Thanks for the photos of the Griz up on the Berland River; Surprisingly, I know this river. Or at least a couple hundred feet of it.
Remember that year when me, Dave, Stewie, K.B. Joe & Poli-Wog (the River Dog) canoed the Athabasca? Starting in Jasper (your favorite Place) and ending in Whitecourt; When I told you we were gonna float some 300 odd kilometers, you said, "gotta be careful, put your beer in that river and if you don't watch it close, it will freeze"; well, we never froze no beer but after I dipped hand in the river I knew that me and my new wetsuit, was gonna become the best of friends.
On our expedition maps (good ones) We could see where the Berland was going to come in large on the left side of the Athabasca. Two big girls meeting in the forest in the middle of nowhere, well, we will see what happens.
Maps also said "expect turbulent water"; When I first read this, the vision of me, farting in the bathtub, flashed through my brain, and in this frame of mind, down the river we went.
We was in for a little surprise.
We come round this corner (same old story) and we could see this River commin in on our left. Big, white-capped waves buckin like blue ponies and we wanted to hit the back paddle, but we knew it wouldn't do no good, the Athabasca had a-holt of us and was truckin along at a furious pace.
Three options coming your way, fast. Over there on our right, the rollers are big as Volkswagens crashing along in the corner, couldn't go there; to our left? try to head into the current of the Berland? naw, would swing us broadside and sideways in a canoe, going into a set of rapids is not the preferred method, or a recommended one, can't do that – so we tight gripped our paddles & bowed to the inevitable.
Over the sound of the converging waves, Dave yells out, "I see a way where it vees together" & we hope the dude on the master flush don't hold the lever down too long.
Sometimes in a predicament like this, time slows down, and you have a refined moment of clarity, as if you can view your current situation from within a prism, looking out at yourself. You leave the moment in time where you popped in, and time is slow in here, but not stopped, and you can view the different facets of where you gotta pop back out but not the consequence. But you gots to jump sucker, pick your way, for a moments all they give you, and sometimes not that long. I've never quite figgered out who (they) is yet, but I suspect it's the same ones who operate the master flush and I know they got a great sense of humor, cause I can hear em laughing from time to time.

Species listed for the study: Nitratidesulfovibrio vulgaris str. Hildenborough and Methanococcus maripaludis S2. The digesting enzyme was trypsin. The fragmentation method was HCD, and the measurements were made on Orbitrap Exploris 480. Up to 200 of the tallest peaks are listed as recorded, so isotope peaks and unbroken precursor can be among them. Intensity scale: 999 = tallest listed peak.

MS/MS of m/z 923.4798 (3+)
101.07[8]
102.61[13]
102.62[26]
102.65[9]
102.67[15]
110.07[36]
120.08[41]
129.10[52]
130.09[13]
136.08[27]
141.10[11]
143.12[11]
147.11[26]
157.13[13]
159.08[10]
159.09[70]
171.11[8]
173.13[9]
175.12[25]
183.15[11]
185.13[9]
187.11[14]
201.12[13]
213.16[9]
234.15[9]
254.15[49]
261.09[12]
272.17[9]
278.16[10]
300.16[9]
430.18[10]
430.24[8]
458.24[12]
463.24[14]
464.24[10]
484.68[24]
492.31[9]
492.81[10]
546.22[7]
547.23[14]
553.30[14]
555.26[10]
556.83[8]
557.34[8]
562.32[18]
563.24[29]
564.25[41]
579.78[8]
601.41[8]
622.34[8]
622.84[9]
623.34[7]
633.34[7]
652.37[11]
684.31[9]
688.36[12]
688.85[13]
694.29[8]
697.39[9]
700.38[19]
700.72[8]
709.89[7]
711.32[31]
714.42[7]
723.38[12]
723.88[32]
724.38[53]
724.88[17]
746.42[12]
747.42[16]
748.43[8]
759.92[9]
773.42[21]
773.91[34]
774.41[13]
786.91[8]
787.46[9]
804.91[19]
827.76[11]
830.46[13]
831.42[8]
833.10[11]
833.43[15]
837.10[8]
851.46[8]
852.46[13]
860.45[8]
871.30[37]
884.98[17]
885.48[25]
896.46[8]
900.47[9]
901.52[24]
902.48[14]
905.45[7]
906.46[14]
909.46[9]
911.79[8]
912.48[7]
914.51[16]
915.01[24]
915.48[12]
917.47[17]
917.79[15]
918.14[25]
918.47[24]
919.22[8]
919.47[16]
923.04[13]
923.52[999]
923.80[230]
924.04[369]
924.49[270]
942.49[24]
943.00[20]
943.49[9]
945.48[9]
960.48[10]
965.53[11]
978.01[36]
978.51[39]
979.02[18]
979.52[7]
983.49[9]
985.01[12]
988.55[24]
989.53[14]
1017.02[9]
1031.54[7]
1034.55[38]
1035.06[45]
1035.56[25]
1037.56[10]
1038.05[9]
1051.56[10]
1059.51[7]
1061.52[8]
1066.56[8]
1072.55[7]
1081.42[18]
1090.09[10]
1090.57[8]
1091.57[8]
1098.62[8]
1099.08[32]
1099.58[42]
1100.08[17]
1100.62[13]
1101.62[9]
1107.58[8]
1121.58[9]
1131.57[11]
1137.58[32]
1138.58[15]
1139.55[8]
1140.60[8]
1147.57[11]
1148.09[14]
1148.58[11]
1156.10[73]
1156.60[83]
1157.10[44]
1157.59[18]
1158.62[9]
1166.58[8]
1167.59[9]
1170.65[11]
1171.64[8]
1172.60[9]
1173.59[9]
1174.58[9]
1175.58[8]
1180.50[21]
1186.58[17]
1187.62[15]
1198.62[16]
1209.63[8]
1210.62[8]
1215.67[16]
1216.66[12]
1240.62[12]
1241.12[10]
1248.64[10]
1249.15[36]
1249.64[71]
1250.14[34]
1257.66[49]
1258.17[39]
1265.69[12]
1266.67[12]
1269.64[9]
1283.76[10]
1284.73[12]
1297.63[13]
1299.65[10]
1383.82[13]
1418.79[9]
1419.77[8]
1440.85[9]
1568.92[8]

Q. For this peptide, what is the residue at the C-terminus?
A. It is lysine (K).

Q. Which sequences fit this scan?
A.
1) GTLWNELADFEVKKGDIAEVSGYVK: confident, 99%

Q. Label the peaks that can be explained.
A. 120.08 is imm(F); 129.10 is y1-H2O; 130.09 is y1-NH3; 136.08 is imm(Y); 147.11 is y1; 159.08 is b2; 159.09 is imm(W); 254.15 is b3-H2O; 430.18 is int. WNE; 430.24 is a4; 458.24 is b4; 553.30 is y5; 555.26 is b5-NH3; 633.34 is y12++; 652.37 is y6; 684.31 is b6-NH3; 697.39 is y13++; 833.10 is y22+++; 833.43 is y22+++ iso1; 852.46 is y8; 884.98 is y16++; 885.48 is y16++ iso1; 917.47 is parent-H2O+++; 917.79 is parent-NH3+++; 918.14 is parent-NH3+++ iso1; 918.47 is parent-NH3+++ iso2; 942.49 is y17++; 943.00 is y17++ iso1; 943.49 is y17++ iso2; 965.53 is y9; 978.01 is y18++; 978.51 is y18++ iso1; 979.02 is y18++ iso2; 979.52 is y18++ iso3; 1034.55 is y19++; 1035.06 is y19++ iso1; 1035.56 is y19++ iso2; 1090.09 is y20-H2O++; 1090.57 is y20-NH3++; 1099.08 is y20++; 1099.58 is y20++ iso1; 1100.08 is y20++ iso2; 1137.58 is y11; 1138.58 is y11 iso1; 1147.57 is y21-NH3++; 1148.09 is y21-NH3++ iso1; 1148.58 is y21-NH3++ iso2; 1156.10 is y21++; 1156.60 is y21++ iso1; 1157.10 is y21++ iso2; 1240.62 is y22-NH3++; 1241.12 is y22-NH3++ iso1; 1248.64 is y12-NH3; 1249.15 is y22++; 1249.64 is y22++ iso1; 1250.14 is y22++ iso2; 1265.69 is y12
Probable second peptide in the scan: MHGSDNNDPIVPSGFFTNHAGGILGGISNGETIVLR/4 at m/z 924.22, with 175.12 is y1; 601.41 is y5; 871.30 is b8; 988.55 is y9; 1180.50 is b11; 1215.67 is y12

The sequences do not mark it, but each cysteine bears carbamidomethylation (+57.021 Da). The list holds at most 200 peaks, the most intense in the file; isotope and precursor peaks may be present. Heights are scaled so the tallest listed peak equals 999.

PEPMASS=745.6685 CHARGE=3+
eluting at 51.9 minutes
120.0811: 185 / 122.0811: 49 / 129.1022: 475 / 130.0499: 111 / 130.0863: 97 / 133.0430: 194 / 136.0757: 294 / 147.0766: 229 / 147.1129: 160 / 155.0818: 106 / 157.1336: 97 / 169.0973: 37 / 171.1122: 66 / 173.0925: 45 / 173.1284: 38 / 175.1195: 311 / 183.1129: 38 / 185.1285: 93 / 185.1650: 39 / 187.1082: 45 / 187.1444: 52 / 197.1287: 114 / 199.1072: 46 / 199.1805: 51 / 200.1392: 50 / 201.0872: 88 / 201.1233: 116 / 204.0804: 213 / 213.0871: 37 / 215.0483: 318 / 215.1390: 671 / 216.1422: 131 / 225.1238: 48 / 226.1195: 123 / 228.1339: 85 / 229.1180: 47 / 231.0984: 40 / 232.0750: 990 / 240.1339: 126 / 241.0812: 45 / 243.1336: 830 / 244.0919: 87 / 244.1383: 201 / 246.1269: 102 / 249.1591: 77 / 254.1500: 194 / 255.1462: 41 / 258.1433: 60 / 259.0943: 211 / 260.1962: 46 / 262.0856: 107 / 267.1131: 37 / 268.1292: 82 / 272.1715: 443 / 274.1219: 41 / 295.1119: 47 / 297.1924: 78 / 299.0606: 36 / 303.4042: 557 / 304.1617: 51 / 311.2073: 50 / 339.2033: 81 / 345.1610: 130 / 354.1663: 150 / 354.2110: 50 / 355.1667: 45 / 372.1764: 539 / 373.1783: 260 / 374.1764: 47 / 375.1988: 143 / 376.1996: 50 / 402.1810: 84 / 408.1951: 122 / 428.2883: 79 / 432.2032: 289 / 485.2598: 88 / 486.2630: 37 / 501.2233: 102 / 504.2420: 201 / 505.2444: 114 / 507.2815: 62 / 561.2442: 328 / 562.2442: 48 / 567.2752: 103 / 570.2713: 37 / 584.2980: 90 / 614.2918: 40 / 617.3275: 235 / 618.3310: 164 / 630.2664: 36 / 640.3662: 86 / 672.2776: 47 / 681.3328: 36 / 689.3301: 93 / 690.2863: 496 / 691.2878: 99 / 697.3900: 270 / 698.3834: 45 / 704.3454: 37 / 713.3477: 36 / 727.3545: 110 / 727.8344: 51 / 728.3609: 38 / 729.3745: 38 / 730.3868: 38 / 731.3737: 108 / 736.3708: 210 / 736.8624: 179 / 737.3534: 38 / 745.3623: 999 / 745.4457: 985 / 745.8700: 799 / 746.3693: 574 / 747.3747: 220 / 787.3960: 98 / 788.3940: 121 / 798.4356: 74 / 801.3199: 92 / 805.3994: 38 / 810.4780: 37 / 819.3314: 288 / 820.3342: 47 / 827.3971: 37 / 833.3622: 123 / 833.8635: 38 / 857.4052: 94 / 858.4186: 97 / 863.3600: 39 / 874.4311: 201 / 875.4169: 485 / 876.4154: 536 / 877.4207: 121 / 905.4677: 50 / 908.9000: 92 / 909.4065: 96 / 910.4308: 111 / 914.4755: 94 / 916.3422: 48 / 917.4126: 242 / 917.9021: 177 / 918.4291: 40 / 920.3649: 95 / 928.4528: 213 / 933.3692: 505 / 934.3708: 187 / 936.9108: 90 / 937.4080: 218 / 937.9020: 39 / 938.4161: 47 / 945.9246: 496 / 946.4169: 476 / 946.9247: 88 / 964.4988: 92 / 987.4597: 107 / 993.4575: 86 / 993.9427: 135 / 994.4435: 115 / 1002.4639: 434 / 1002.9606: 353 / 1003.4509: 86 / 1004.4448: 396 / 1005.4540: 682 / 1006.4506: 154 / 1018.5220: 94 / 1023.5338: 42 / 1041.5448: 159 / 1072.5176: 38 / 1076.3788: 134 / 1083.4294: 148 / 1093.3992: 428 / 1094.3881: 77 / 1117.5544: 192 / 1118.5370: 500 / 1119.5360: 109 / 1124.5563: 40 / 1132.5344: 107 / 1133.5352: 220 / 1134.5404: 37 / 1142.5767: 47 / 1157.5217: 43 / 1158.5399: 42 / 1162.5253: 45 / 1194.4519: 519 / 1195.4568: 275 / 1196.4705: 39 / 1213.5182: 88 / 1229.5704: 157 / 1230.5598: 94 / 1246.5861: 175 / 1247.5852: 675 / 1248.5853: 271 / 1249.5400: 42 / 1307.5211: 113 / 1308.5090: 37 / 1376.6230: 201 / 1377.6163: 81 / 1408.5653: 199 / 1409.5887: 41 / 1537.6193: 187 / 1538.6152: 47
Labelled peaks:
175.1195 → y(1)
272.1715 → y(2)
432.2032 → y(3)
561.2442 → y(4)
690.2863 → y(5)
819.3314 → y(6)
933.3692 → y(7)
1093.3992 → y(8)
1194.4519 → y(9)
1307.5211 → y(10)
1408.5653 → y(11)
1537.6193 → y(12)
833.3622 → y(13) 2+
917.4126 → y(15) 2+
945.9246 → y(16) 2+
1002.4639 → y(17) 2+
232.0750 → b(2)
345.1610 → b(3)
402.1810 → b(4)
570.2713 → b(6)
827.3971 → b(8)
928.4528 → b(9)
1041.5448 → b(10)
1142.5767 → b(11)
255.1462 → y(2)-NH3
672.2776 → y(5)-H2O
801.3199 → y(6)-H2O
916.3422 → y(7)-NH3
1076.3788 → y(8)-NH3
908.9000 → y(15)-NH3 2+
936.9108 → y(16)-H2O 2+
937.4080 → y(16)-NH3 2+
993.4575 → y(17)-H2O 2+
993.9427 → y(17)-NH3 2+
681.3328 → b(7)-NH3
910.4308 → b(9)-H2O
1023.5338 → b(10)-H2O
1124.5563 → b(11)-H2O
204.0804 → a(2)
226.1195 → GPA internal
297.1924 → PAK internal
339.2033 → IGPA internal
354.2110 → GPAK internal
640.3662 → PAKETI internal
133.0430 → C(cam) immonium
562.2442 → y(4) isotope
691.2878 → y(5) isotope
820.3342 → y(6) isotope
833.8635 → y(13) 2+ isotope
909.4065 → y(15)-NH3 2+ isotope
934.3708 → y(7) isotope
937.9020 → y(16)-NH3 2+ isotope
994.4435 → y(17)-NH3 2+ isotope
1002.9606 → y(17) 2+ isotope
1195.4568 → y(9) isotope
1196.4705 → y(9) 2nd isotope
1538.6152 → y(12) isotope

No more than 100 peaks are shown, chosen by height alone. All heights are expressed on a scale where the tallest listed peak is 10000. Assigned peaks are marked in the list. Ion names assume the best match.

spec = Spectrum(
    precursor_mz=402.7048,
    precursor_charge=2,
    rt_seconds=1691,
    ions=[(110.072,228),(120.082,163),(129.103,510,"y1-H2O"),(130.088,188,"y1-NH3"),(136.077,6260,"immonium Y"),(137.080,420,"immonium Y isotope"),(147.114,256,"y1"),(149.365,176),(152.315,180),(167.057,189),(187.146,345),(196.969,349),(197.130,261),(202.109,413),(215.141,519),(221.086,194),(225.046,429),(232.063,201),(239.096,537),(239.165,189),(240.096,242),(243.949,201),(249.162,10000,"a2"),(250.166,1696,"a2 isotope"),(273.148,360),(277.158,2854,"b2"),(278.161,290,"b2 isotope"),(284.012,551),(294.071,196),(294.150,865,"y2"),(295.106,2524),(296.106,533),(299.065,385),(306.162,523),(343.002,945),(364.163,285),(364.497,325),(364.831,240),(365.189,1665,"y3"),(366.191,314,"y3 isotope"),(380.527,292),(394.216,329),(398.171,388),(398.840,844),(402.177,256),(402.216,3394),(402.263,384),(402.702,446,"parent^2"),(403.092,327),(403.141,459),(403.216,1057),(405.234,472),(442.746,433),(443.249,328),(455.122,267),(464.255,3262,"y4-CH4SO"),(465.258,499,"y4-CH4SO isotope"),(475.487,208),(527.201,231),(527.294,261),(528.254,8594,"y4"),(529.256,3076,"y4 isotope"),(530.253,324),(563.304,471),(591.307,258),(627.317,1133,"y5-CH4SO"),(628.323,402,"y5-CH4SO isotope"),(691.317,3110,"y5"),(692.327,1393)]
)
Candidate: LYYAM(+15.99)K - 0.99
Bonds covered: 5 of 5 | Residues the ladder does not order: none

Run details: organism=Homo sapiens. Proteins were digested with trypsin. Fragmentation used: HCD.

Right down the middle, but even at that we figger we got us a long, cold swim coming; but that ain't news to us River Boys, we come here to ride this river, put in here – git out there- what's gonna be seen – lies in between, and besides that damn book and our experience told us we could do this rapid; So we lean out there on them paddles in a wide brace, and ride them waves – get up there high- down there low – ride the curl – watch out for that swirl – work them paddles from wave to wave – ain't this what them others crave-----and bluff---give it your best Yee-haw, make em think you know what the hell you're doing---find your way, as we do, this time.
And later, round the campfire, on many a night, always remember where the Berland hits the Athabasca hard in the left side.
P.S. After that rapid and others like it on the Athabasca, we spray decked our canoes for the next seasons River Safari